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Wychwayz Border Morris


********** WYCHWAYZ BORDER MORRIS ***********

Dancing practice Every Tuesday 8.pm Charlbury Scout Hut

Good exercise and Good Fun see us now on Facebook

Contact Teresa on 01608 810934

Facts and Myths about Morris Dancing

Morris dancing in England has its beginnings principally during the reign of Henry VII. The dance known as Moorish or Moresque dancing was known in the courts of Europe

Henry VII had been educated at the French court and in 1494 he paid £2 for the 'playing of the Mourice Daunce' at the English court.

Many other influences became integrated with the Morris dancing gradually modifying the performance from individual to group and processional but beyond the 17thC popularity declined and the activity became associated with drinking and fighting and it lost respectable support. (No longer any fighting, however drinking has still been observed after dancing .....)

By the 19thC Cotswold Morris was confined to rural areas principally around the Cotswolds with the Wychwood Forest as a central point. So although there are no records of a Morris group in Charlbury it is very appropriate that we dance here.

We dance in the BORDER Morris Tradition Basically we have different costumes and we use sticks and not handkerchiefs and we also paint our faces when dancing out (but not practicing)

The Border Morris dances were mainly performed in the winter by farm labourers and fishermen (on the Severn) as a means of earning a little extra money when work was scarce – it was a form of begging, and as such it was illegal. This is usually offered as the explanation for the tradition of blacked-up faces as a means of disguise.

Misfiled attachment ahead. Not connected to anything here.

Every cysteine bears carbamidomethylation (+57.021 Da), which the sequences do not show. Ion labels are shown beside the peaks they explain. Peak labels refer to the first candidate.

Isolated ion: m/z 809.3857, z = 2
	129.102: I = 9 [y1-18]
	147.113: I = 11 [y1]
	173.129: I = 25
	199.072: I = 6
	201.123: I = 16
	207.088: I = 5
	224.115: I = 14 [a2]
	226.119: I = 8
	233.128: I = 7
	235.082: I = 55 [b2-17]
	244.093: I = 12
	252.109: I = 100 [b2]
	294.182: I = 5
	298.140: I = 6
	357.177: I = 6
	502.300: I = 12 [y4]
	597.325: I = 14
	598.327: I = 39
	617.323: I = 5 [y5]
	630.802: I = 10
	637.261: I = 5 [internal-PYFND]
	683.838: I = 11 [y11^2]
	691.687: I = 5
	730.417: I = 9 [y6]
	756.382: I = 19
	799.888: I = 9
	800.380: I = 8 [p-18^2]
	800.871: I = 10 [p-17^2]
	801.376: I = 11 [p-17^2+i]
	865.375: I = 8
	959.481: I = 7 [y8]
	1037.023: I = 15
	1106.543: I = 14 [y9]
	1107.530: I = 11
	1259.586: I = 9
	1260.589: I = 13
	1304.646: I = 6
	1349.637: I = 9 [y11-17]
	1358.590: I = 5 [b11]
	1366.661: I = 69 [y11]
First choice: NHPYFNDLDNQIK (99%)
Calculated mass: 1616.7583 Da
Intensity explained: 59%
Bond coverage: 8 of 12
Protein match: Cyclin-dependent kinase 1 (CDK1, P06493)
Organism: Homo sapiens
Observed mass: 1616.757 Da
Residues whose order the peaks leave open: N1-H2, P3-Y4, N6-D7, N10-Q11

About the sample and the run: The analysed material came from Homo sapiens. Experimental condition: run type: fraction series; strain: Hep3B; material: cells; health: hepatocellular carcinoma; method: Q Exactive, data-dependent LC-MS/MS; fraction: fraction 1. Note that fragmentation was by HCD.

People have been painting their faces for a long time, and this may not be the original explanation. Blackened faces were used as a form of disguise in the "Rebecca Riots" in South Wales in the 1830's, which were a protest against toll roads, which also involved mean dressing as women. They may have been revived following the Minstrel Shows of the early 19th century. Did the face-blacking continue through the Puritan era following the Civil War? How was it treated following the Black Act of 1723 which treated face blacking as an intent to commit a crime, with harsh penalties?

Fortunately none of us has been arrested for Border Morris Dancing although some say we should be at times !!!!

We practice regularly on Tuesday nights in the Scout hut, Nineacres Lane (from 8pm)

We are a mixed group of laid back Morris dancers who like to have fun.

If you would like to come along and dance with us, or you play an instrument and would like to join the band please call in on any Tuesday evening or contact Janet on 01608 811 995 or Teresa on 01608 810934

No experience necessary !

Everyone welcome

Contact for Web page Tony (01608 811022)

Last updated: Tue 30 Nov 2010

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